But does that make self-compassionate people less focused on doing well?

You might expect that self-compassionate people lose their ‘edge’ and their drive to succeed. Not so, says the research. The opposite is actually true: People with high levels of self-compassion take more of a learning approach to their challenges, take greater responsibility and are more accountable for their choices than those low in self-compassion.

Why? Because a stressful deadline presents a HUGE threat to someone who stakes their whole identity on it. Taking responsibility and ‘owning’ one’s performances is also a big threat if you’re tough on yourself. You’ve got much more to lose. Being self-compassionate ‘frees up’ critical mental and emotional energy that can be used to actually solve the problem at hand (rather than just stressing about it). And if you fail, it’s not the end of the world. So you’ll be more likely to stand up and take responsibility.

Lastly, and perhaps most interesting of all, people with self-compassion are much better placed to look after the needs of others. Research has found that individuals high in self-compassion who perform high-stress caring roles (such as looking after young children) are much less likely to suffer from burn-out.

So the next time you’re faced with a stressful PhD deadline, notice your response. Do you go with fight and flight? Or are you able to make room for a more compassionate response – to those around you and ultimately, to yourself?

Thanks James! I certainly feel a bit better now – what about you? Is self compassion something you could embrace? What might stop you from being able to feel compassion for yourself?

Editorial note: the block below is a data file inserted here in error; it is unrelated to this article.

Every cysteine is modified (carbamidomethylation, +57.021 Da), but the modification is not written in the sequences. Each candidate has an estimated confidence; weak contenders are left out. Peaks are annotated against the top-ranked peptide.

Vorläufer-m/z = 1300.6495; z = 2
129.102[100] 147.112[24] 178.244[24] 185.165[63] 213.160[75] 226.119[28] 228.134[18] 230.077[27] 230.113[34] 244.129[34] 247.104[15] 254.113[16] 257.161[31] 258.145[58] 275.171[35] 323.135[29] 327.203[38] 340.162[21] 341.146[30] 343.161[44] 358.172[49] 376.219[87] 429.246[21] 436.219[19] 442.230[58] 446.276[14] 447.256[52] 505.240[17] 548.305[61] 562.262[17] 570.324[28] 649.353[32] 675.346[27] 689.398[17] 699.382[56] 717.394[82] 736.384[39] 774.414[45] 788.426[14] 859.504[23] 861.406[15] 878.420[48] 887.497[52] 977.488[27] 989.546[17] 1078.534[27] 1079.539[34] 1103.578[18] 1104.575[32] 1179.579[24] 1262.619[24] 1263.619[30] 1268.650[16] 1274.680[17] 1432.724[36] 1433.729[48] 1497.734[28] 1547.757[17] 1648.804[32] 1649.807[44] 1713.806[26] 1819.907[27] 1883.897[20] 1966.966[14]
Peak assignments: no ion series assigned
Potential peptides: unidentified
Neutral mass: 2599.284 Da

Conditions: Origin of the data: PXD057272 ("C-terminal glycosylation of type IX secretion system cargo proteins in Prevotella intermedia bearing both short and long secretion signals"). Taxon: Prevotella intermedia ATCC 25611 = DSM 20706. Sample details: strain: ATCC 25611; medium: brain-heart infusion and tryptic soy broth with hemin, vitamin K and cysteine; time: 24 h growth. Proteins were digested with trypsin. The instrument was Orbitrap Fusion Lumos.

Related posts

Feeding the crazy

How to survive a mid PhD crisis

14 thoughts on “Please fit your oxygen mask before helping others

  1. MJJ says:

    Reblogged this on Going Medieval and commented:
    This post by James Donald from The Thesis Whisperer’s blog is also pretty relevant for ECRs, I think. In our case, though, the oxygen mask analogy can work in terms of getting your own career path on track before you over-assist others with theirs. We all need a ‘circle of niceness’ and mutual support – but we are equally all applying for the same pool of jobs. Unless the assistance is quid pro quo, it’s not fair to put additional pressure on yourself by helping people out at the expense of your own deadlines and wellbeing. Issues surrounding doing things for free crop up here too: on the one hand, we need the experience, on the other there’s the problem of being seen as The Go-To Person who does things for free as a matter of course. I’m not saying we shouldn’t help each other out – I’m more than happy to help with queries, references, the odd read-through and edit etc for folks I know would do the same for me or who are just starting out on their PhD journey. I just wouldn’t do it if I couldn’t manage my workload around it, or if I suspected I would be left out of acknowledgements (rude, but I know it’s happened to some) or turned down for a similar favour for no real reason. Fortunately, so far, none of these things have happened to me (you guys are alright) but I’m aware others haven’t been so lucky!